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Students succeed in NAPLAN test

HUNTER schools have attributed their improved NAPLAN performance to providing more personalised support to students, professional development for teachers and extra emphasis on literacy.

The Australian Curriculum, Assessment and Reporting Authority (ACARA) will update the My School website on Wednesday to reflect each school’s performance in the NAPLAN tests last May.

ACARA identified five Hunter schools – Belmont Public, St John Vianney Primary at Morisset, Barnsley Public, St John the Baptist Primary at Maitland and St Philip’s Christian College at Cessnock – as having made “substantially above average gains” deemed “significant and worthy of acknowledgement”.

St John the Baptist principal Mandy Sanderson said she was “very proud” her year five class of 2016 had improved in reading since they were tested in year three. “It’s validated all of our hard work,” she said.

Ms Sanderson said over the past three years her staff had developed agreed teaching practices, been consolidating their professional development and were frequently learning from each other in the classroom. The school has introduced a timetable to ensure all children study the same subjects – uninterrupted – at the same time.

“We also have immediate intervention for students who have not yet reached the appropriate skill level and immediate extension for those achieving beyond competency,” she said.

Students excelling in one subject are given extra extension work in class, while pupils achieving in a number of subjects attend an additional activity group once a week.

Ms Sanderson said year five students had also improved their numeracy skills since year three. All classes sit a short maths test on Fridays and students who need help attend an extra support group every afternoon for the following week.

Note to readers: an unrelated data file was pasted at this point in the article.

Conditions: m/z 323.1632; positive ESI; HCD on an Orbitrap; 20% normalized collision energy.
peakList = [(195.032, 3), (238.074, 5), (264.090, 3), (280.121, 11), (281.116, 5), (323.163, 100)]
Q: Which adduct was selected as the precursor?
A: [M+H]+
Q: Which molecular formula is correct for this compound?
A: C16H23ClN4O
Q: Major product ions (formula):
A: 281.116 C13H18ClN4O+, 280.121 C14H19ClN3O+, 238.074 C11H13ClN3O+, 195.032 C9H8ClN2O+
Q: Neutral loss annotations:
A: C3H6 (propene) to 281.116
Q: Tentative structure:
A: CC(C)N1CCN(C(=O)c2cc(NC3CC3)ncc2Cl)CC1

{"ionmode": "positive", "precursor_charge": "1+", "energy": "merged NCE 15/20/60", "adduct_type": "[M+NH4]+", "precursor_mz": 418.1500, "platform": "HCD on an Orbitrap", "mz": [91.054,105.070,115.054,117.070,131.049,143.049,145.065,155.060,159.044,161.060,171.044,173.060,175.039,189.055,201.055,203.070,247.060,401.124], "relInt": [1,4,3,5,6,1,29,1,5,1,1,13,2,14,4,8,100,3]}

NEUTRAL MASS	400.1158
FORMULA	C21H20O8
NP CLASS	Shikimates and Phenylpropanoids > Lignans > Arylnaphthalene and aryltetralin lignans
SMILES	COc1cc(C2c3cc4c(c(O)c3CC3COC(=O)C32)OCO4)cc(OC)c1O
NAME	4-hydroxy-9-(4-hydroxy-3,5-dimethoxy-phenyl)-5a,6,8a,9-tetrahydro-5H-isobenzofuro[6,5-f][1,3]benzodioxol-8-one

"Teachers have high expectations of students and students have high expectations of themselves."

St Philip’s principal Darren Cox said he was “extremely happy” his year nine class of 2016 had improved in reading since year seven.

He said the teachers made time during English to deliver literacy lessons targeting different skill levels, which could include students reading to a peer and identifying words they didn’t understand for investigation.

Staff across all subject areas have also been trained to make literacy a priority.

“So if in PE [physical education] you have to write an essay, you still have to make sure you’ve ordered your paragraphs correctly.”

Mr Cox said teachers receive feedback after a twice-yearly student and staff survey, work with a colleague acting as a coach to achieve goals and observe their colleagues during lessons at least twice each term.

Barnsley Public head of pedagogy Vanessa Linstrom said the school was “very pleased” to see the year five class of 2016 had improved in numeracy since they were tested in year three.

She said the school had adopted John Fleming’s explicit direct instruction teaching practice.

"Each lessons is broken down so students experience success in each stage of the learning process," he said. 

"We also use data walls so we can pinpoint where our students’ areas of need are."

"Teachers have high expectations of students and students have high expectations of themselves."